Having children is a momentous occasion for anyone and often means big changes in one’s personal life. But for those of us in the working world, our personal lives are often inexorably intertwined with our work lives.
The United States has a very large number of employment and labor laws and regulations. Compliance with these rules can often be a daunting task, especially for smaller businesses without the luxury of a full-time HR or compliance staff.
Complain about me to EEOC? I don’t think so. No raise for her. Sound like any of your managers? Retaliation is the dumbest thing managers and supervisors do.
We laugh at the old saw, “No good deed goes unpunished.” Unfortunately, it’s no laughing matter when untrained supervisors and managers try to show that they are going to be good bosses.
There are few times in business as treacherous as the first few months for new supervisors. They have new-found power and are eager to do the right thing—but they don’t know what it is.
The concept of presenteeism is when employees are at work, but they are not as productive as they could be because they’re not feeling well. However, they’re not feeling sick enough to take a day off or they don’t have days off to take.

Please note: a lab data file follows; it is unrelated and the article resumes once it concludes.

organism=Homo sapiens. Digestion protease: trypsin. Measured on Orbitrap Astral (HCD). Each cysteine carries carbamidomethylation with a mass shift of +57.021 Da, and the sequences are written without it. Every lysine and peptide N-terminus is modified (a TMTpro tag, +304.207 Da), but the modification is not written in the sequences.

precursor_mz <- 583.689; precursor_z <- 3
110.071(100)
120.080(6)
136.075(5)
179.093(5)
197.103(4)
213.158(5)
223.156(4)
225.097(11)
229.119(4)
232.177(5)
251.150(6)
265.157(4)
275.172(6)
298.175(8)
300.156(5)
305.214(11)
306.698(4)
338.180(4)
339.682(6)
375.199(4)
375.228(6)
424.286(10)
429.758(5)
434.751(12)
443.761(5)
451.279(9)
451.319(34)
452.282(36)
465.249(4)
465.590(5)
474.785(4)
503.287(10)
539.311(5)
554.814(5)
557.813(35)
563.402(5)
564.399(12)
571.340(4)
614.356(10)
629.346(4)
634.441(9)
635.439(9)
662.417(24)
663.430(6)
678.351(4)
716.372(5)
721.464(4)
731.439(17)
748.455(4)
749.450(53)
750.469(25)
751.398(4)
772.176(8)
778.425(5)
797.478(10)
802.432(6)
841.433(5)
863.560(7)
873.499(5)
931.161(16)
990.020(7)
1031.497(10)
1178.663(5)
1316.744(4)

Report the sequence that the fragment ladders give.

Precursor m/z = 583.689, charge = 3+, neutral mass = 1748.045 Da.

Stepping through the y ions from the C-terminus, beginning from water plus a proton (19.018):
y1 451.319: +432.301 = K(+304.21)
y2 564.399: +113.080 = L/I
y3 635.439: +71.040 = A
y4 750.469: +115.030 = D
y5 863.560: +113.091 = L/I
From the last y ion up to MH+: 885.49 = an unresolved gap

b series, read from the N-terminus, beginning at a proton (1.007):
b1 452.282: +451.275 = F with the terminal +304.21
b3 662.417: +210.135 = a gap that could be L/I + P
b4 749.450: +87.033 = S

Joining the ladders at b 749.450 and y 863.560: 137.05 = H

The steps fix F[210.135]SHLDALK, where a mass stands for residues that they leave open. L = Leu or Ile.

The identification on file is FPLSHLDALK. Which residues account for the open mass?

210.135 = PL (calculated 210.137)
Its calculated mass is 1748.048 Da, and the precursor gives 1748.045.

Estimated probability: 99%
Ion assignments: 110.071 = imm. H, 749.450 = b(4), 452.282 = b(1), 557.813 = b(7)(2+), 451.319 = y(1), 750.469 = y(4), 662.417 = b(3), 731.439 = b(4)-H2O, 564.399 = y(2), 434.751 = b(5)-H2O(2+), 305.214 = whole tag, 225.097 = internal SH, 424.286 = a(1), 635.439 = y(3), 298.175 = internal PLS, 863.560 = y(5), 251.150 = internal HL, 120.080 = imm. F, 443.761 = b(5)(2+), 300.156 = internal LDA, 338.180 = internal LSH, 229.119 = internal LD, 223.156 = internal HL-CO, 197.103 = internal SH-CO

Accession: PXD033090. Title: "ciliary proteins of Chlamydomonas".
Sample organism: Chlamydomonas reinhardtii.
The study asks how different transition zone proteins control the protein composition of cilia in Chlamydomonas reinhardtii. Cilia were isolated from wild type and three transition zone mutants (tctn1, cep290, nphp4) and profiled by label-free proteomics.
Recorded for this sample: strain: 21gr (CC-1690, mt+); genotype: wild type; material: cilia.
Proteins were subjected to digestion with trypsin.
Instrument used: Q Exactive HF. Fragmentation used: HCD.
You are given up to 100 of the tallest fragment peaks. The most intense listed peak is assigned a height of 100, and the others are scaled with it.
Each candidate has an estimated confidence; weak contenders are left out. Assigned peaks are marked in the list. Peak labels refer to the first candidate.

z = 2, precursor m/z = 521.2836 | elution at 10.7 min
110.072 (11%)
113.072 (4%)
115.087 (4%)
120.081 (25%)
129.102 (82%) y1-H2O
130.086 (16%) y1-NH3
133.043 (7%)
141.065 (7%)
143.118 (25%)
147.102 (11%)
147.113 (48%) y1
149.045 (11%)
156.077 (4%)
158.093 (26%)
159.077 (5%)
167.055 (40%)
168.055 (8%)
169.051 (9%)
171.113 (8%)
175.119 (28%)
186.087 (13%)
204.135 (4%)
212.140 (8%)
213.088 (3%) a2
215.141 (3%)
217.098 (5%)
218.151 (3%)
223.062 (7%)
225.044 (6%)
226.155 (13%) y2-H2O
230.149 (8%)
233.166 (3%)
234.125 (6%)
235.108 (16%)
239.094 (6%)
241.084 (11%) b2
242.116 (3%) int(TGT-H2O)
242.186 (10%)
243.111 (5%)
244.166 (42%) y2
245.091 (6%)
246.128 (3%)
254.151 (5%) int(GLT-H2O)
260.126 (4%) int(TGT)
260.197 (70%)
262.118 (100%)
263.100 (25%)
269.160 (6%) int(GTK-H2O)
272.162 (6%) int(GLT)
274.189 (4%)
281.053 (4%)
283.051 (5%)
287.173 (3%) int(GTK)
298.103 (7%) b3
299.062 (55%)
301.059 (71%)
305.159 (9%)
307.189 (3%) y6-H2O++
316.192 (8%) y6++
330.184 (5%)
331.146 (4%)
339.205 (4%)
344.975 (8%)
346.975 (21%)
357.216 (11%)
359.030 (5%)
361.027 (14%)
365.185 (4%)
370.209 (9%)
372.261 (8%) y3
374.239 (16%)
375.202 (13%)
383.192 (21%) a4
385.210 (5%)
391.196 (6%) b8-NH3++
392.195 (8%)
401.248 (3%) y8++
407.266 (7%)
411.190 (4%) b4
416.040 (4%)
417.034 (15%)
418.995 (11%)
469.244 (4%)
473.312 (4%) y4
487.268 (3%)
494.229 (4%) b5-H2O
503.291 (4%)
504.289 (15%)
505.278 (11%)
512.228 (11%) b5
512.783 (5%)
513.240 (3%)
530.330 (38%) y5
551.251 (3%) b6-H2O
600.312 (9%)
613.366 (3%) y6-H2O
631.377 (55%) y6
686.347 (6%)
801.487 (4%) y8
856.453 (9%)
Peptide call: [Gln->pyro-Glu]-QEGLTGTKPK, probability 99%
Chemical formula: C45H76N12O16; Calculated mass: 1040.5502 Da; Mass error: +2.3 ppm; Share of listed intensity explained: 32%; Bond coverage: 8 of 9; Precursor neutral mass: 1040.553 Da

A warehouse maintenance worker who suffers from migraine headaches filed a suit against his former employer saying, among other things, that his supervisor retaliated against him for taking medical leave. The alleged retaliation included being denied certain refresher safety training.
By Kate McGovern Tornone In yesterday’s Advisor, BLR® editor Kate McGovern Tornone laid out the facts of a case where an HR manager wasn’t careful in communication. Today Tornone reveals the outcome of the case—and why it could’ve been prevented with good HR training.
By Kate McGovern Tornone Missteps on the part of HR can lead to legal hot water—and it’s important that your HR managers are trained properly. To illustrate this, BLR® editor Kate McGovern Tornone examines a recent court case.
Yesterday’s Advisor provided five tips for training your supervisors on the Family and Medical Leave Act (FMLA) and how to prevent fraud and abuse. Today we’re providing five more tips on navigating this complex regulation.